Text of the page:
Aaron Sorkin-Like Presence Invades Facebook In The Name Of ResearchWe invite devoted Defamer readers to think back now, to almost two years ago to the day. The U.S. dollar dominated global free markets. Whitney Houston was in the middle of a liquor-store-robbery crime spree that left dozens dead. And a little show by the name of Studio 60 on the Sunset Strip had captured the imaginations of the American working class, caught up weekly in its by-turns harrowing and inspirational tales from the front lines of the network sketch comedy wars. If you're still with us, you'll too recall Defaker, the Defamer-inspired mock gossip site that attempted to promote the series on NBC.com by opening itself up to visitor comments. Several harsh insights followed ("Aaron Sorkin, I'll be seeing you soon! Posted by: Crack | September 21, 2006 08:30 PM" springs to mind), the site was quickly shuttered, and the ill-conceived exercise was chocked up by the lauded series creator as yet another example of the ugliness that will inevitably spring forth from the anonymous blogging wilds.We review all this as introduction to quite possibly the most exciting online development to roll across our virtual desktops in quite some time. Aaron Sorkin, or someone who has gone to a great deal of effort to convince others he is Aaron Sorkin, has emerged from his self-imposed, blogophobic exile to openly embrace the social networking phenomenon known as Facebook. From his introductory letter entitled, Aaron Sorkin & The Facebook Movie:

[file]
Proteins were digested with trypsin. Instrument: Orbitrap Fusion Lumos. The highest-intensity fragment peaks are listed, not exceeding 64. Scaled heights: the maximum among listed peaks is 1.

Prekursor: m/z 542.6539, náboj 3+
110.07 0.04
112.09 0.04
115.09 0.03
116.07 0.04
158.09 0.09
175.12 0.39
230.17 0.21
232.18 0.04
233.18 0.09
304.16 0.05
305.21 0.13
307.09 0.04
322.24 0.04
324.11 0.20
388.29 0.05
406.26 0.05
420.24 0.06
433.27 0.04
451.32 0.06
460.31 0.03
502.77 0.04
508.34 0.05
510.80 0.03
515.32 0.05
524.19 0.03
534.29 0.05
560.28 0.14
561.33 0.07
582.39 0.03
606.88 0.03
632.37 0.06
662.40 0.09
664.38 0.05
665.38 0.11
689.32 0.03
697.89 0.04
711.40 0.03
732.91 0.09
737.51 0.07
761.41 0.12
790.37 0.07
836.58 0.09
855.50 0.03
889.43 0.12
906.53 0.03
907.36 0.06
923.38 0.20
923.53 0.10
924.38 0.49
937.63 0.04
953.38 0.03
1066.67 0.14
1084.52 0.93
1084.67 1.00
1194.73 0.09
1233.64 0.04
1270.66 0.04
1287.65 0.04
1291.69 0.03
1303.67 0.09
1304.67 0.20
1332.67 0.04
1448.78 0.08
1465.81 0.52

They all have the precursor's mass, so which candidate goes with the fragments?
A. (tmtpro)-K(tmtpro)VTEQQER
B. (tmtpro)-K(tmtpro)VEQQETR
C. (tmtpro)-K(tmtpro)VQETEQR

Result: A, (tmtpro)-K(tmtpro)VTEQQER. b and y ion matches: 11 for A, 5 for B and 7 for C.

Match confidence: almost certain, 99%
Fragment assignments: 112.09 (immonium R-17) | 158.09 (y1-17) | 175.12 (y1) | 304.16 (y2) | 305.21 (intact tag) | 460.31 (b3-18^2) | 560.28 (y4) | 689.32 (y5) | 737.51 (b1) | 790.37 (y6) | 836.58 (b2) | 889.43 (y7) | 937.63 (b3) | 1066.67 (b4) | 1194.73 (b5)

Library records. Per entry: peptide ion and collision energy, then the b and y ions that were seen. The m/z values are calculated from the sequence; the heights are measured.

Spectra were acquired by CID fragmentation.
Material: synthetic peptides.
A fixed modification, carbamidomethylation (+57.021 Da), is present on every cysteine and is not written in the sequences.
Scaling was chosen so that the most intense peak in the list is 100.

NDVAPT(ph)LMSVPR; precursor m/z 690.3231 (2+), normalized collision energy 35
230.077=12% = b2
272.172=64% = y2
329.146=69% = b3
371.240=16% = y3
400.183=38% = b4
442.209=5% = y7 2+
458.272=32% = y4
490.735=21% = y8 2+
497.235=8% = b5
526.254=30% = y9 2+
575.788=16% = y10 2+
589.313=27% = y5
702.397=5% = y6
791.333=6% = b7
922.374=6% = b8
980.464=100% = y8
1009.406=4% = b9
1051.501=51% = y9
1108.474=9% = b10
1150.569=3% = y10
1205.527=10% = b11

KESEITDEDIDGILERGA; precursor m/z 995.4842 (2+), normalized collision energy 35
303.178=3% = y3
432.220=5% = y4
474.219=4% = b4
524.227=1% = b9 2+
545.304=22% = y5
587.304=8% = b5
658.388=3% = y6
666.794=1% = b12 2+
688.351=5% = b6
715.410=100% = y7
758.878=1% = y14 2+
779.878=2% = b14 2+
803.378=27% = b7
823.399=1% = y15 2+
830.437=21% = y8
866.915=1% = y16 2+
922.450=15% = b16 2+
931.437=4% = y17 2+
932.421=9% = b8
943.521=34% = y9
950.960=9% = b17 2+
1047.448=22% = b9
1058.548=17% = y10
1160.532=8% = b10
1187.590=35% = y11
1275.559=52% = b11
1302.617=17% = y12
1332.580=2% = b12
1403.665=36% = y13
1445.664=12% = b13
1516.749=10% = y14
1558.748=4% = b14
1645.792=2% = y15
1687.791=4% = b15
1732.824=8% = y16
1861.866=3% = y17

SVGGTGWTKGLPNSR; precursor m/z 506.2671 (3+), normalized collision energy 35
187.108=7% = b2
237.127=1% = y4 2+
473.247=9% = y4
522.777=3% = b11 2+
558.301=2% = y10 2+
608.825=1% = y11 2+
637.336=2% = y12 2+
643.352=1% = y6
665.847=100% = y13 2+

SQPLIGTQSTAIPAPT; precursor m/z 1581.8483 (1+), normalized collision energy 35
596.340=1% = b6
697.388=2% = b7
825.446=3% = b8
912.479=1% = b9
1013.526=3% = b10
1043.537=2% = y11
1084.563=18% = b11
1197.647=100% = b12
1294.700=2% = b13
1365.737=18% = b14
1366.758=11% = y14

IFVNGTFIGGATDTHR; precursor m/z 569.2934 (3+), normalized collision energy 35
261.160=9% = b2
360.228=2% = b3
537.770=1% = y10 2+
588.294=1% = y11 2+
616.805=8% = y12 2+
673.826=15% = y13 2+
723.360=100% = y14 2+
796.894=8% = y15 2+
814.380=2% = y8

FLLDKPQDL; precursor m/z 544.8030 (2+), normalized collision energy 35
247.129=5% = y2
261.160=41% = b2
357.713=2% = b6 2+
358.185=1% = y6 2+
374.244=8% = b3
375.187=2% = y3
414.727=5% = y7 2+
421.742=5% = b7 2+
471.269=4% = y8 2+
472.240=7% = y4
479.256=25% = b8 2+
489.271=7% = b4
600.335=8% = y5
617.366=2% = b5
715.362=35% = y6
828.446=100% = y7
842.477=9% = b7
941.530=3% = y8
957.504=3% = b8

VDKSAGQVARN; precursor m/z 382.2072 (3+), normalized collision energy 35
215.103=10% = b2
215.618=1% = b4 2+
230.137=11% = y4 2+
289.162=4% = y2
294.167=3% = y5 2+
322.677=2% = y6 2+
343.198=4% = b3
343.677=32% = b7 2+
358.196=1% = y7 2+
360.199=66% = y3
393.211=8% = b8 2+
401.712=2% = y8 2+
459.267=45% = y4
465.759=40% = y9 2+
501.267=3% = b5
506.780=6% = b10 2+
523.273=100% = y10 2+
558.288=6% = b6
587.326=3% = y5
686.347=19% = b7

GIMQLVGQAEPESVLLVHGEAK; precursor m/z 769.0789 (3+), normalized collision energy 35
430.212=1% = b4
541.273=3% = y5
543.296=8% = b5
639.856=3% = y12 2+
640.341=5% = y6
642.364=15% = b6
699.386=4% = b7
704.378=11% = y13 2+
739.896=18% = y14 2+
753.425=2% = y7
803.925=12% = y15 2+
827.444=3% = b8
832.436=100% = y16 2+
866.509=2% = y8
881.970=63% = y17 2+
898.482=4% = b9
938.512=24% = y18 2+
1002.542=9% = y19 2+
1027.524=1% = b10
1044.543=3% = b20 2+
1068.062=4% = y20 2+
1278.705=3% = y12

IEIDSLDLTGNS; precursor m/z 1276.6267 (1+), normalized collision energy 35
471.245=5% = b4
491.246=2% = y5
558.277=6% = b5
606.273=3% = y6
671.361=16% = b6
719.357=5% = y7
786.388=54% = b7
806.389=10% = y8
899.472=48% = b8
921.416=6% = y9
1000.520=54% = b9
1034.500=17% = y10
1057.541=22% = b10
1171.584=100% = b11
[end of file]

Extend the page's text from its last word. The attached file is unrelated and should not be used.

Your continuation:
Welcome. I'm Aaron Sorkin. I understand there are a few other people using Facebook pages under my name—which I find more flattering than creepy—but this is me. I don't know how I can prove that but feel free to test me. I've just agreed to write a movie for Sony and producer Scott Rudin about Mark Zuckerberg, Eduardo Saverin and Dustin Moskovitz—three sophmores at Harvard who, in order to meet girls, invented Facebook. I figured a good first step in my preparation would be finding out what Facebook is, so I've started this page. (Actually it was started by my researcher, Ian Reichbach, because my grandmother has more Internet savvy than I do and she's been dead for 33 years.)
The thoughtful contributions to The Wall alone are enough to wipe away the traumatic memories of that angry, faceless Defaker mob. Facebook Sorkin dutifully responds to every comment, along the way reuniting with old acquaintances ("Michael—You did a lot more than fetch pizza and of course I remember you,") and lending fascinating insights into his ambivalence about the very medium he'll elevate with crackling trademark dialogue into a vehicle that could go on to win Justin Long and Joseph Gordon-Levitt their first Oscars. He writes: "[A]s far as the Internet making us meaner, it does remove a natural censor that we have that commands us to treat people with common respect. An exception apparently are the people posting on this board, whose intelligence, humility and wit are extremely frustrating in that they're disproving my point and that drives me nuts." We really hope this is Sorky. If it's just an impostor, then the Internet has gone and proven his point all over again—not to mention the fact that A Few Good Pokes won't be in theaters anywhere come Christmas 2010.